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even more quickly than the number of different Foreign Secretaries. It is small wonder that Mr. Andrew Marr of The Scotsman commented on Monday that, when Conservative Members had watched the Walden programme, many sighed with relief, but many more just sighed.

Mr. Biffen : It seems that the hon. Gentleman is concerned about a lack of specificity in the conditions laid down by my right hon. Friend the Prime Minister. Will he be specific and say at what level the exchange rate would have to be struck to make membership of the mechanism acceptable to the Opposition?

Mr. Robertson : It would be entirely inappropriate for me to say that. As a former Chief Secretary to the Treasury, the right hon. Gentleman knows very well that it would inevitably be a matter for negotiation. It would be interesting to know whether the right hon. Gentleman would make a specific pledge or whether anyone on the Treasury Bench would care to venture a suggestion.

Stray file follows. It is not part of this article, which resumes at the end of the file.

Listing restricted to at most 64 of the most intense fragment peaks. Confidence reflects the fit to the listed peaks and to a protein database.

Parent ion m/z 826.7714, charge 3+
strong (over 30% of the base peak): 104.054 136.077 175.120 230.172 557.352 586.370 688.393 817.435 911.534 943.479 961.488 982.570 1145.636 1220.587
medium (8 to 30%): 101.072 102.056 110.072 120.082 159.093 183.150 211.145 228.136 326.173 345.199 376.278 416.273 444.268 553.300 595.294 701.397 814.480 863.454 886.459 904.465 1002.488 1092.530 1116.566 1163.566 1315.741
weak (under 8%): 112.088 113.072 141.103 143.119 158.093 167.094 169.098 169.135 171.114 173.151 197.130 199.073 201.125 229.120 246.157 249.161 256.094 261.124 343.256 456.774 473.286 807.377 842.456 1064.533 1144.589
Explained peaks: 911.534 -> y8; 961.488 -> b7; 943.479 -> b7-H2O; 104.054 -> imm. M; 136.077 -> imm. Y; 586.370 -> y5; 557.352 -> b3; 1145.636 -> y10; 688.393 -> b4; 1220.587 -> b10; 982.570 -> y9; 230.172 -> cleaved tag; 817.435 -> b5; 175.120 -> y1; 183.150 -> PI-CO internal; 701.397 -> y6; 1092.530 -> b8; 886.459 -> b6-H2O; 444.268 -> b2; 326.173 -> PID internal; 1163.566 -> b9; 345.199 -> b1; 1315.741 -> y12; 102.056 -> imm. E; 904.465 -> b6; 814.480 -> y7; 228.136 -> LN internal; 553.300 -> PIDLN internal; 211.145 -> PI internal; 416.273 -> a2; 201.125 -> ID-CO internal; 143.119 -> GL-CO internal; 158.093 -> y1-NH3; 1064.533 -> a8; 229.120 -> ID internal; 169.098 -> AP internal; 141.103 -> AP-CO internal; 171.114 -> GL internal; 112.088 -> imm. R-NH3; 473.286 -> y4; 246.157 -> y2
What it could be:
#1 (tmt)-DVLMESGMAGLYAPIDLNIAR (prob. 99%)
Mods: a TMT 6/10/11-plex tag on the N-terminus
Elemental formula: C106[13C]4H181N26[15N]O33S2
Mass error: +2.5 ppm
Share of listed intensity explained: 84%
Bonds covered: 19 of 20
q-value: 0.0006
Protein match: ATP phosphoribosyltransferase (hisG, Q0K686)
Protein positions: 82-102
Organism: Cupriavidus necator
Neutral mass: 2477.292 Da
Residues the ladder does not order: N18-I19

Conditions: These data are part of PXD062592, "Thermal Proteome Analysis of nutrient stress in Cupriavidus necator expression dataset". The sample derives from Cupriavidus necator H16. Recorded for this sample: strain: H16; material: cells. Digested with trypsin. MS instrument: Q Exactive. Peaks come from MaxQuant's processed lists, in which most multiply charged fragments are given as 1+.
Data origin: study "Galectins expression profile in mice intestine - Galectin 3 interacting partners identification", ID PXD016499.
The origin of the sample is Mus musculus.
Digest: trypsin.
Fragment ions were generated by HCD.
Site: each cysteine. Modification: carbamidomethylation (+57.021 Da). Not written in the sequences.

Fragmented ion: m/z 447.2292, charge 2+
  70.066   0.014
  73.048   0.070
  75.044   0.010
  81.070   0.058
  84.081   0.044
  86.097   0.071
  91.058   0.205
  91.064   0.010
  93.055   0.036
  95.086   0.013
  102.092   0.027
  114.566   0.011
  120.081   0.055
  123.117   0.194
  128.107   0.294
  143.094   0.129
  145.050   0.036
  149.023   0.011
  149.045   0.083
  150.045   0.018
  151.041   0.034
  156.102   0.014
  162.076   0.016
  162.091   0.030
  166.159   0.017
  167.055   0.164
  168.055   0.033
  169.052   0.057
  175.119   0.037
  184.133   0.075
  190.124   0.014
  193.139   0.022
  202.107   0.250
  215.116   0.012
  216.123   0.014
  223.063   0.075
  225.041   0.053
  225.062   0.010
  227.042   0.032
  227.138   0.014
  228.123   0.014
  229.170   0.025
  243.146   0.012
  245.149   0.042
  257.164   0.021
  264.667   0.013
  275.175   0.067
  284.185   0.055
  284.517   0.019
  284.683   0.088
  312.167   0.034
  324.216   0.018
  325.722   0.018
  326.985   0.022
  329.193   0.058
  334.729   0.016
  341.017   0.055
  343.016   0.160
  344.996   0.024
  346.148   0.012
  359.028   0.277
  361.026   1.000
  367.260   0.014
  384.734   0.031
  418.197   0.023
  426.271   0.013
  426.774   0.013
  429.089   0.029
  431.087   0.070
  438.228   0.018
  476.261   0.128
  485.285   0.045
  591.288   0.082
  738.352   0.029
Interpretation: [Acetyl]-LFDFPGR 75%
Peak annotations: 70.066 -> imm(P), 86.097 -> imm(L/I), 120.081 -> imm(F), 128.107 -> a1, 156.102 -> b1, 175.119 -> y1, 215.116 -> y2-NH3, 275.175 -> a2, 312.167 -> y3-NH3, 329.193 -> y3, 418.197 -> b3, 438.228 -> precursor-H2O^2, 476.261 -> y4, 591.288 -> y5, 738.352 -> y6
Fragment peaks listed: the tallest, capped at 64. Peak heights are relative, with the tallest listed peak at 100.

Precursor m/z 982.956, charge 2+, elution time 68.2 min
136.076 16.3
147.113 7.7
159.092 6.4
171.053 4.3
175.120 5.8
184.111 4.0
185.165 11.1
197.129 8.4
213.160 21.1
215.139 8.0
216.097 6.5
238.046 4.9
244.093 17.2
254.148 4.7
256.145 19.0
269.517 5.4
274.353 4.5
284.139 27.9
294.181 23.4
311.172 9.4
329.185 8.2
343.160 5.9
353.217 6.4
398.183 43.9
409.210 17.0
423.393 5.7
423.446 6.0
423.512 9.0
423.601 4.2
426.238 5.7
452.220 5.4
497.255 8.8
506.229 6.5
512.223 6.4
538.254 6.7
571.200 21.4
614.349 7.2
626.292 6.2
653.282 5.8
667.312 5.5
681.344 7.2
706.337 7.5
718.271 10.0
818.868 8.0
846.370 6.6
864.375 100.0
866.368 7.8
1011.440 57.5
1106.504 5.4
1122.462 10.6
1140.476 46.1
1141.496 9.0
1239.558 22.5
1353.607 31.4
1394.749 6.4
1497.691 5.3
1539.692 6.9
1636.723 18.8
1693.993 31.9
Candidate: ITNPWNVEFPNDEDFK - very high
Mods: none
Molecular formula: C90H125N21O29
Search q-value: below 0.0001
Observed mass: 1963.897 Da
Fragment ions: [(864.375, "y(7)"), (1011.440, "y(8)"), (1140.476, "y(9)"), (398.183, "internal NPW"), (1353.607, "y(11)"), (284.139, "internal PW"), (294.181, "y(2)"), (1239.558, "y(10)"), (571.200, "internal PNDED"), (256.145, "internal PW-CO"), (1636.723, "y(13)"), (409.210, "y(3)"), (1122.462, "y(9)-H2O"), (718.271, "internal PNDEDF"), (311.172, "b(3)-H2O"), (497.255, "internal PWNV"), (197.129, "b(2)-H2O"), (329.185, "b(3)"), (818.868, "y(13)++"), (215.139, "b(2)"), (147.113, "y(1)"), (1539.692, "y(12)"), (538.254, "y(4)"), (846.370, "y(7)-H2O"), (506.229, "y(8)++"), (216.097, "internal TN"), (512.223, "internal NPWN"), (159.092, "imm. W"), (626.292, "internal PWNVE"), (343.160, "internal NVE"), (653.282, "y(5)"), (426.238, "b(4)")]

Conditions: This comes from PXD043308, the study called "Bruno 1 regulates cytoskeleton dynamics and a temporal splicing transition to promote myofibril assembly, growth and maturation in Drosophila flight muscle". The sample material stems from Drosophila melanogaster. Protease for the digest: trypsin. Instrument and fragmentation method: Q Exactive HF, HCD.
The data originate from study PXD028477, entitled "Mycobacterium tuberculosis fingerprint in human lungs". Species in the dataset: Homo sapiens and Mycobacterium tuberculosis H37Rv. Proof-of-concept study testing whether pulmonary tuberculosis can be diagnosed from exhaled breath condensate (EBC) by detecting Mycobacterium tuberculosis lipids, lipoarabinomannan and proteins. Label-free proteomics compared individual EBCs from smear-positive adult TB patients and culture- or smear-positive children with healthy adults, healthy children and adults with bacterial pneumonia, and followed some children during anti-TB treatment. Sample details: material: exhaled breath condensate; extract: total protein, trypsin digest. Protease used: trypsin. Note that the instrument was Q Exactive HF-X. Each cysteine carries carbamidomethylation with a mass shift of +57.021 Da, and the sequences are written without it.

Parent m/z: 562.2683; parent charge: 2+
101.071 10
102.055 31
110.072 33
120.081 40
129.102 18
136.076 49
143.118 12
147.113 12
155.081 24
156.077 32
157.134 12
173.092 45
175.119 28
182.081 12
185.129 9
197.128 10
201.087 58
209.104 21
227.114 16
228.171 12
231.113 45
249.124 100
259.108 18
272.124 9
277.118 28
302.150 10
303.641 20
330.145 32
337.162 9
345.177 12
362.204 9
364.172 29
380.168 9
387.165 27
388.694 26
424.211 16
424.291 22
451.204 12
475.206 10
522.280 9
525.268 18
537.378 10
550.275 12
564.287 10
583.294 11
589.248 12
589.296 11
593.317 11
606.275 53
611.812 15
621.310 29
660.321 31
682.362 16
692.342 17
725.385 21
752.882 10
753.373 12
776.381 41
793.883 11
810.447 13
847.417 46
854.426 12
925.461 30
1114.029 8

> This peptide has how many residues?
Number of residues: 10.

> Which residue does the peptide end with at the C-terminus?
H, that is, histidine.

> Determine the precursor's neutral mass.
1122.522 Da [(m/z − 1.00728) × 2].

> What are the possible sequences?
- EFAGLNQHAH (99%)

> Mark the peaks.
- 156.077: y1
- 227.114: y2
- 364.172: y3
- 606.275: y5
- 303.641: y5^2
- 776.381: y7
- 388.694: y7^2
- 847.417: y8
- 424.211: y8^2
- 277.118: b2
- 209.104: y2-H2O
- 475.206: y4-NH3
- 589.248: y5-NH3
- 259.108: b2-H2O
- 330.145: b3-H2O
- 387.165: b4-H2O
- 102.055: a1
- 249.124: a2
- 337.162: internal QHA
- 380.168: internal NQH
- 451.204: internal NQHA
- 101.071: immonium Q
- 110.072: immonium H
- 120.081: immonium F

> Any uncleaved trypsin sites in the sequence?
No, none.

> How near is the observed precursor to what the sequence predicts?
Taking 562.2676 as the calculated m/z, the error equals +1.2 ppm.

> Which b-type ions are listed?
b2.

Mr. Major : We do not have to do that.

Mr. Robertson : Perhaps the floating rates of Sir Alan Walters will determine the result. The right hon. Member for Shropshire, North (Mr. Biffen) described the Prime Minister's contribution to Mr. Walden's programme as excessive verbiage and in excess of the whittled down points which she put to the House after the Madrid summit. This week we have a new Foreign Secretary, after the debut of his predecessor at Question Time last Wednesday.

Mr. Cash : My right hon. Friend has experience.

Mr. Robertson : I thought that the hon. Gentleman was about to say something entirely different and rather more relevant.